Western envoys shuttled Sunday between fractious Macedonian and ethnic Albanian leaders in attempts to bridge differences on a peace plan to bring an end to the five-month insurgency and avert the threat of a civil war.
Envoys from the United States and the European Union were meeting separately between the two sides in attempts to nudge them toward consensus on the plan. But Western officials close to the talks described them as hard going six days after they had begun.
"Everybody's still on board, the intensive and difficult talks continue," said one diplomat, who asked not to be identified.
Macedonia Peace Bid Falters, Talks Said Deadlocked.
By Daniel Simpson
SKOPJE, Macedonia (Reuters) - Western efforts to unite leaders of Macedonia's divided communities behind a political deal to avert civil war faltered on Monday as a senior government source said peace talks had become deadlocked.
"The talks are completely stalled. There is no agreement on key issues," the source told Reuters, likening the negotiations with parties representing Macedonia's large Albanian minority to "banging our heads against a brick wall."
A Western diplomat close to the talks denied the process was near collapse, stressing progress continued to be made toward a deal designed to end five months of sporadic guerrilla warfare.
"There has been some positive momentum over the weekend," the diplomat told Reuters. "We will be intensively dealing with all the parties throughout the day and into the evening."
Other diplomats, who have described negotiations as intense and difficult, cautioned that the government stance was probably a tactic to put pressure on Macedonia's Albanian politicians and mask its own reluctance to bite the bullet on major reforms.
"Hard-line elements on the Macedonian side have a tough time contemplating the rewriting of the constitution," one said.
A small crowd of angry Macedonians converged on the building where U.S. envoy James Pardew and the European Union's Francois Leotard were due to mediate an eighth day of talks, protesting that peace terms being proposed were too generous to Albanians.
Carrying banners emblazoned with slogans such as "Macedonia forever" and "EU where is your conscience," the crowd demanded that Western mediators defend Macedonians from ethnic Albanian guerrillas occupying the tiny Balkan country's northern hills.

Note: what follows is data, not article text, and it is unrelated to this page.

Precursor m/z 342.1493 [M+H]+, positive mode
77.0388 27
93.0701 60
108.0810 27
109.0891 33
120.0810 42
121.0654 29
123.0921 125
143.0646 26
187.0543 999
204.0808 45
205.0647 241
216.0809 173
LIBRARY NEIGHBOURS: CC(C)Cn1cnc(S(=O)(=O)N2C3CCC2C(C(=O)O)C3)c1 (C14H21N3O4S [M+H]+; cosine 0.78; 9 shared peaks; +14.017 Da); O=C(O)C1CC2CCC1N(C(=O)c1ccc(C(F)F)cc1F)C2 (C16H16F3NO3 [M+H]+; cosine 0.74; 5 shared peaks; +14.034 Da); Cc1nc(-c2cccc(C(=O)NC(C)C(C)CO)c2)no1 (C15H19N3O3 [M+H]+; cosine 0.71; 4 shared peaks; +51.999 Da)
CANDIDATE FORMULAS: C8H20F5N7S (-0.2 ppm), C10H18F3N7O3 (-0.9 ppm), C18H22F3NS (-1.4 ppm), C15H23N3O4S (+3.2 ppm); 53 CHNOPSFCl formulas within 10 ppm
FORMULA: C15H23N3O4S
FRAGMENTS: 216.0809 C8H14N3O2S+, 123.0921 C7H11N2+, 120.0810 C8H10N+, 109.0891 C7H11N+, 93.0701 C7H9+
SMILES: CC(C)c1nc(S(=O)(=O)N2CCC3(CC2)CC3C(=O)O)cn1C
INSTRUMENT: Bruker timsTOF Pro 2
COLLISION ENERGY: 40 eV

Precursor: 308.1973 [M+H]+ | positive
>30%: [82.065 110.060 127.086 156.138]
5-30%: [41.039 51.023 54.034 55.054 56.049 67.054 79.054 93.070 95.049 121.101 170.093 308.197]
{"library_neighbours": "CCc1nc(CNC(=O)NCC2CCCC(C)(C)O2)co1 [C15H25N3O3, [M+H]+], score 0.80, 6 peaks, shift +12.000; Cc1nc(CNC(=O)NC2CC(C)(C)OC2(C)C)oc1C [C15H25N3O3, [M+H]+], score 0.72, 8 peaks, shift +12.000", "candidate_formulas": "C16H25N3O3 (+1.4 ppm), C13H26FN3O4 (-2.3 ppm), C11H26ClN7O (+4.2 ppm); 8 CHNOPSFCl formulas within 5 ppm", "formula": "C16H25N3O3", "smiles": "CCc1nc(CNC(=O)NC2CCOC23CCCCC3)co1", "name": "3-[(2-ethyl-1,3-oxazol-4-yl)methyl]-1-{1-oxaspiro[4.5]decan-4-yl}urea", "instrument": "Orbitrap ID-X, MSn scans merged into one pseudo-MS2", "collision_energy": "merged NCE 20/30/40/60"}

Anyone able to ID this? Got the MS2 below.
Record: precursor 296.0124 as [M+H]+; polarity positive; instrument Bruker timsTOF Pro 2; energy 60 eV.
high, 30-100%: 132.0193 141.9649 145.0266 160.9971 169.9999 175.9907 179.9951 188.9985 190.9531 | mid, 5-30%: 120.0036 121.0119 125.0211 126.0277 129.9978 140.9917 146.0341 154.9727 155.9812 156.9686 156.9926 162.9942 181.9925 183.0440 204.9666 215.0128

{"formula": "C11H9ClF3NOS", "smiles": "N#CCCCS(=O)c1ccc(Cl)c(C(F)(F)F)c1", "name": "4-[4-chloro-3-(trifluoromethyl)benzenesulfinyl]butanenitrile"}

Western powers, who hope quick reforms to grant minority Albanians greater civil rights can put a lid on the rebellion, admit the task is daunting, but are trying to remain optimistic.
"It is clear the process of ending the crisis is now at a crossroads," conceded NATO Secretary General George Robertson in a statement urging both sides to make the necessary compromises.
Macedonian officials stressed patience was wearing thin and warned that a breakdown in negotiations could spell the end of a NATO-brokered truce, which has contained fighting with the National Liberation Army (NLA) guerrillas for the past 11 days.
"We are not even close to reaching a final agreement," the government source said. "If things continue as they are, I'm not sure that the cease-fire will hold."
Although there is a broad consensus on devolving some power, clear obstacles remain to a deal designed to persuade the NLA to hand over some of its weapons to NATO in exchange for amnesty.
Disputes over calls for Albanian to be made a fully fledged official language were preventing progress, the government source said. Macedonian leaders are also refusing to accede to calls for an effective Albanian right of veto over a range of decisions in parliament, demanding that these be limited.